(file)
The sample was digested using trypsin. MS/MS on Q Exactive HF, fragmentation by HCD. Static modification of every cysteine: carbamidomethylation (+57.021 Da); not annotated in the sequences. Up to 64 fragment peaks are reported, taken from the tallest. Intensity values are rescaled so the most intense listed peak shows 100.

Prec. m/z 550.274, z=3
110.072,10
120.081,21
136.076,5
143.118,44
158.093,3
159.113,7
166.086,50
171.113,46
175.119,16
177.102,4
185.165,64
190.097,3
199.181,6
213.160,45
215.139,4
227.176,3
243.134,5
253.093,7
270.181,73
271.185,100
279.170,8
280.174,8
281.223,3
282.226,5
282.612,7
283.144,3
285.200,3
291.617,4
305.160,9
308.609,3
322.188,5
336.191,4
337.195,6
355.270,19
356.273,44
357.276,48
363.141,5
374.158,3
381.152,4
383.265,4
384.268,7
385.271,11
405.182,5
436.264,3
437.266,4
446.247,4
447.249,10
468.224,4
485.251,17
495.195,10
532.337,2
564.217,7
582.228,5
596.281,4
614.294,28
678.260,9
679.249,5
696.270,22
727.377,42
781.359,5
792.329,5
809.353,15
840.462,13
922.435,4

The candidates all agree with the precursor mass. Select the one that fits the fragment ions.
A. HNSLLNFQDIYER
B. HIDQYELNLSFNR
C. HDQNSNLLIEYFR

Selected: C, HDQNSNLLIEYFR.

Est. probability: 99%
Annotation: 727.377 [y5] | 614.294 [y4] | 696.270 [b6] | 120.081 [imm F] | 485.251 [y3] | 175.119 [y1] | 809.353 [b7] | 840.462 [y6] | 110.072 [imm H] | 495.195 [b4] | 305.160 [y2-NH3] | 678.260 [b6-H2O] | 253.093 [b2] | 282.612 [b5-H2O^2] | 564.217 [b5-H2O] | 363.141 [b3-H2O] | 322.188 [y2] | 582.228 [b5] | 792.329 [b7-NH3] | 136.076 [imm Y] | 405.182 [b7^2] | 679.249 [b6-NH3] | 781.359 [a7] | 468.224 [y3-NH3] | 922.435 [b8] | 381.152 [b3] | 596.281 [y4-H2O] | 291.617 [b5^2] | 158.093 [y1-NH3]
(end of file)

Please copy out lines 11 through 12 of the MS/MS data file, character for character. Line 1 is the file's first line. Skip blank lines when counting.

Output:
175.119,16
177.102,4